In the literary world, authors often use an unreliable narrator to keep audiences guessing. That technique works to great effect in The Girl on the Train
, the new thriller based on the book by the same name. But while the movie effectively builds suspense and offers a major twist at the end, it often comes off too much like a soap opera.
The film centers on Rachel Watson (Emily Blunt), an alcoholic who rides the train from her Westchester home into New York every day even though she hasn’t worked in the city in months. On her rides, she often sees Megan (Haley Bennett) lounging on her porch in her skivvies because, well, that’s apparently what Westchester wives do during the day.
Rachel doesn’t know Megan, but she knows the neighborhood. She used to live down the street from Megan with her ex-husband Tom (Justin Theroux), who still lives in their old house.
Tom has since remarried and has a child with his new wife Anna (Rebecca Ferguson), something that upsets Rachel to the point that she once showed up at her old home, walked into the place and took the baby into her arms. Yep, all signs suggest she's a psycho. As a result, Tom treats Rachel like a pariah. He ignores her phone calls and tells Anna to keep away from her.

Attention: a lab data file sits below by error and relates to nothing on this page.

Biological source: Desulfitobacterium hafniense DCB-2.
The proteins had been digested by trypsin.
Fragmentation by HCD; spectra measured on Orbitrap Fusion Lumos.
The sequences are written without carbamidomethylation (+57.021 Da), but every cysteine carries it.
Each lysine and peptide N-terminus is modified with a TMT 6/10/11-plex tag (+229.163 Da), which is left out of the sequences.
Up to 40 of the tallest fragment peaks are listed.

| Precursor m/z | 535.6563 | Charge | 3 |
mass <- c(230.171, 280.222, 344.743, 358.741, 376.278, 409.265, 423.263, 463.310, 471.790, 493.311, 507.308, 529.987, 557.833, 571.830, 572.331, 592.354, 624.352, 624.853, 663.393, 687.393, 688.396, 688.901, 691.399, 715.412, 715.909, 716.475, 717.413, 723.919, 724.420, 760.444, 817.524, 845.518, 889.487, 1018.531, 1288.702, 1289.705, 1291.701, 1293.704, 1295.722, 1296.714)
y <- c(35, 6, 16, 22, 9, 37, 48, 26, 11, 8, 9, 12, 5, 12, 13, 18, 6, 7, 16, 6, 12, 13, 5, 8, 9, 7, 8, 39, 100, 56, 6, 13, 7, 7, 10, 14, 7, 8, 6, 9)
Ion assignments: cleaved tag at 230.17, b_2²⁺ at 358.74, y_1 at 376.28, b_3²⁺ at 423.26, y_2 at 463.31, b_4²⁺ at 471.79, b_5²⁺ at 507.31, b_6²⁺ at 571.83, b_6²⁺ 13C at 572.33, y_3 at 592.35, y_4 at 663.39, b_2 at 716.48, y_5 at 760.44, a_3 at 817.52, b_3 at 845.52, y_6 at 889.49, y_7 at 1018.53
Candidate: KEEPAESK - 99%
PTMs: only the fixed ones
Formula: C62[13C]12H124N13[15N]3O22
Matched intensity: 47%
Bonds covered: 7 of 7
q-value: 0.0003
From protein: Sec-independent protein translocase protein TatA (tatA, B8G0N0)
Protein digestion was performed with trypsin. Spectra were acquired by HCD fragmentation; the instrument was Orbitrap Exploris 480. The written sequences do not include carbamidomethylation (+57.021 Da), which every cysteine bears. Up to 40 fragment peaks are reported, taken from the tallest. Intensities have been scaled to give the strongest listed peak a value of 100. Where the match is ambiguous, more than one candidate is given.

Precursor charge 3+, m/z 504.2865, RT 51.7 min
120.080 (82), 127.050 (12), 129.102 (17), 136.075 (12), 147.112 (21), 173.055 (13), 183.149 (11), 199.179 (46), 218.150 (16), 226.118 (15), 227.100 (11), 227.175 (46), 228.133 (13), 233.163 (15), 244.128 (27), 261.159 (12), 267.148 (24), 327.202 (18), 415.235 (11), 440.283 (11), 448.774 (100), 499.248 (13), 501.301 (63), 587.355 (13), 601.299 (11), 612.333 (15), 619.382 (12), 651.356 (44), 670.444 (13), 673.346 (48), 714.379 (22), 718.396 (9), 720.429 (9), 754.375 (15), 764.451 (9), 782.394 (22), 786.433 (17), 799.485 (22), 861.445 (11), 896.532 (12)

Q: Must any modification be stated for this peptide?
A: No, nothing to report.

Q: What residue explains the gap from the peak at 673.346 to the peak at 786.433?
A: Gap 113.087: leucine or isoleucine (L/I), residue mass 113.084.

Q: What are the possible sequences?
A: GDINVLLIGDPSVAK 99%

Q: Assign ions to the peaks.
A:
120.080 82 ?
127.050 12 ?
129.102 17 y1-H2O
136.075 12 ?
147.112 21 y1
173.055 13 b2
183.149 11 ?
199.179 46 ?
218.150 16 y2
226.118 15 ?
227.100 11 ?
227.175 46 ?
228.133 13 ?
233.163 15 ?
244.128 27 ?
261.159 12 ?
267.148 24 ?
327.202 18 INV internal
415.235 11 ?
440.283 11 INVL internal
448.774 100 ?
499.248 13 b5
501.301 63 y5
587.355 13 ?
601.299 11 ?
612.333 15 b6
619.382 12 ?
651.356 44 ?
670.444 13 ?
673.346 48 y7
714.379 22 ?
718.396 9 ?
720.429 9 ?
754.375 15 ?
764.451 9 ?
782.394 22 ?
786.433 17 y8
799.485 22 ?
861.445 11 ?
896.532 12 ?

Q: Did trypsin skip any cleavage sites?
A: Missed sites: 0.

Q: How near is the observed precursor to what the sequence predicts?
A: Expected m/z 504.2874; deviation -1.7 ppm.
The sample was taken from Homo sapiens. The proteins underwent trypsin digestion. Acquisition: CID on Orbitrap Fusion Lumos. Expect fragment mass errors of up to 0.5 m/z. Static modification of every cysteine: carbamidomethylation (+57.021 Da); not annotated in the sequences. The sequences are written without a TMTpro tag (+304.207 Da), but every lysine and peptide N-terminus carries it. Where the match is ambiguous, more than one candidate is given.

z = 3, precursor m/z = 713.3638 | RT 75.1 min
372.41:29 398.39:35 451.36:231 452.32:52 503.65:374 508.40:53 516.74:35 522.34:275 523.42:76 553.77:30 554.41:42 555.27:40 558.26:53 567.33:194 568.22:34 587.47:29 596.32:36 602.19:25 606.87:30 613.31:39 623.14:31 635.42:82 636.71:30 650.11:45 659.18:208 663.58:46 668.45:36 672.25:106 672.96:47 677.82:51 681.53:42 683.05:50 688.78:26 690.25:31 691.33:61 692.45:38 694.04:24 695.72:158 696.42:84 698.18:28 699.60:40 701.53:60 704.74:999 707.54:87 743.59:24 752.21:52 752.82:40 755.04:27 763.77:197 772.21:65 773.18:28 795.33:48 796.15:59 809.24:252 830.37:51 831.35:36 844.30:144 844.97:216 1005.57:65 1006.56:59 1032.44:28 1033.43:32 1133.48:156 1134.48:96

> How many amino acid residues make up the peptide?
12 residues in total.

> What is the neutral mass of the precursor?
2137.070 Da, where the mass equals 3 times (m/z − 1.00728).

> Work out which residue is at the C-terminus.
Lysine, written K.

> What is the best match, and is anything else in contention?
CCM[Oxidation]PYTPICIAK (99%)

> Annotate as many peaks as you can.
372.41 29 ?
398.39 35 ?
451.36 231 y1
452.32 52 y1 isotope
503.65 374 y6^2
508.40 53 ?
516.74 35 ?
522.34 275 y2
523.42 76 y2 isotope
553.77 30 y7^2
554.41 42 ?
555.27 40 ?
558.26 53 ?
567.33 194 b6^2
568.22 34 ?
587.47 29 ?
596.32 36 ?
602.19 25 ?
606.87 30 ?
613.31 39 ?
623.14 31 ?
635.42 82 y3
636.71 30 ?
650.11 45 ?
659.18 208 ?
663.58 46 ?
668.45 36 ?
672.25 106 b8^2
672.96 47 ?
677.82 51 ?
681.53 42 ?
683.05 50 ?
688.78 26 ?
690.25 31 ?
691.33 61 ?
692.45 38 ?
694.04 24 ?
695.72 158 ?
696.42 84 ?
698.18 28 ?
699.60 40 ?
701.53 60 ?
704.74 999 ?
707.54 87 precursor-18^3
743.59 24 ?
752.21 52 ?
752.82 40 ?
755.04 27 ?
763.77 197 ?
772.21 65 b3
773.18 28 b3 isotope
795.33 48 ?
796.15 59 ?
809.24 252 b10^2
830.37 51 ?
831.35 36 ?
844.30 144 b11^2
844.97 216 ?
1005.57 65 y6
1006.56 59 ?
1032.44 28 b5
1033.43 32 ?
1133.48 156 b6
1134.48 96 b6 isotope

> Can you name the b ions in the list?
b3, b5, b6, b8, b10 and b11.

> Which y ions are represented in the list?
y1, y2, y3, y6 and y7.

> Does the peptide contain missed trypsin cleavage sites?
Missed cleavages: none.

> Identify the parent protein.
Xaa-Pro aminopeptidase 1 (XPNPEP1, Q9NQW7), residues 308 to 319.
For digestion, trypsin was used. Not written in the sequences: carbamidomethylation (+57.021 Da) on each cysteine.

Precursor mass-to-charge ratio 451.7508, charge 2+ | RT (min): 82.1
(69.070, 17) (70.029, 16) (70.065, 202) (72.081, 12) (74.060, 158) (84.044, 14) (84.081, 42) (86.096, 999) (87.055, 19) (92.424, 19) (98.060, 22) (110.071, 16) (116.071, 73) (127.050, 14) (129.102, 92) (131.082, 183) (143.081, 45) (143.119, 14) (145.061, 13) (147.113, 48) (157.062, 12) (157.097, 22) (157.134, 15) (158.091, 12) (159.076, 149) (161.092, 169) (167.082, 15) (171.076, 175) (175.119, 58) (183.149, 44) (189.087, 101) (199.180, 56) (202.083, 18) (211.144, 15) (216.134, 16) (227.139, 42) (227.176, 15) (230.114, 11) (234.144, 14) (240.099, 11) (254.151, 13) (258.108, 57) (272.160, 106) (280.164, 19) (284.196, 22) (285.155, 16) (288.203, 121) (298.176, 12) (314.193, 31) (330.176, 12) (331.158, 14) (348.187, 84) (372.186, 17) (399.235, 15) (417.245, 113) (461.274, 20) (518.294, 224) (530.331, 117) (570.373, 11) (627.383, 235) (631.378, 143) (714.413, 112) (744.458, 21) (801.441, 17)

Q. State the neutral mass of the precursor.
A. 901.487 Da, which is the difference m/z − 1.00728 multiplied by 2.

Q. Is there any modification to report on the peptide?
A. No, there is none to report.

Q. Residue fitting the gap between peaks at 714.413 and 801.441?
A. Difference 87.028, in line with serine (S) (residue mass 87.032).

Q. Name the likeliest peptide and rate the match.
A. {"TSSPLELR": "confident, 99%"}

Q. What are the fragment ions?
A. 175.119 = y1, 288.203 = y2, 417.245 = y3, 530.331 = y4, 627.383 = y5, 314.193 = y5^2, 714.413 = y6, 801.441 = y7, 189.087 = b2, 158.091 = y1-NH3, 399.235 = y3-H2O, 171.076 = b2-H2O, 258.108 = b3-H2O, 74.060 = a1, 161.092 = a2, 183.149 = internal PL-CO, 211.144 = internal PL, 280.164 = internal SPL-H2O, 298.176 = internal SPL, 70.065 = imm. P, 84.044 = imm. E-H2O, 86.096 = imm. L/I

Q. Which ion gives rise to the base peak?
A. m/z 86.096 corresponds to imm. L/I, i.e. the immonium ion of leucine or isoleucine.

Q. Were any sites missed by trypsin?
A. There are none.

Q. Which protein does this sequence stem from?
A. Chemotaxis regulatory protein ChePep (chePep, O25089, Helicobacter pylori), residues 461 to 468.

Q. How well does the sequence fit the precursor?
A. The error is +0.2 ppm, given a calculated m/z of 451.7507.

One day, Megan disappears. Just so happens, her disappearance coincides with one of Rachel’s blackouts — drinking too much will do that to you. When the cops start investigating, they immediately think Rachel might be responsible. It doesn’t help that Rachel can’t remember what she was doing when Megan disappeared. She does, however, recall seeing Megan on her porch making out with a guy who clearly wasn’t her husband.
When she informs Megan’s husband that his wife was having an affair, he figures out the mystery man must be her therapist Kamal Abdic (Édgar Ramírez). He send the cops to Kamal's place for a grilling but Kamal denies any wrongdoing.
When it comes to putting the pieces of the puzzle together, the cops don’t help much. While the story’s suspense undoubtedly stems from Rachel’s inability to clearly remember details from the day that Megan disappeared — and from her past, for that matter — the amount of repetition in the film becomes excessive.
The movie doesn’t focus much on compiling clues. Rather, it dwells on the drama, delivering explicit sex scenes that resemble something from 50 Shades of Grey
. The acting is on the 50 Shade
s' level too. While Blunt effectively plays Rachel as a character you want to trust despite her flaws, Bennett, Theroux and Ferguson give forgettable performances. Allison Janney and Lisa Kudrow aren’t in the film long enough to merit any significant mention.
Since the book upon which the movie is based was a best seller, The Girl on the Train
is likely to generate some serious revenue at the box office when it opens. But surprise ending aside, it doesn’t bring anything new to the genre.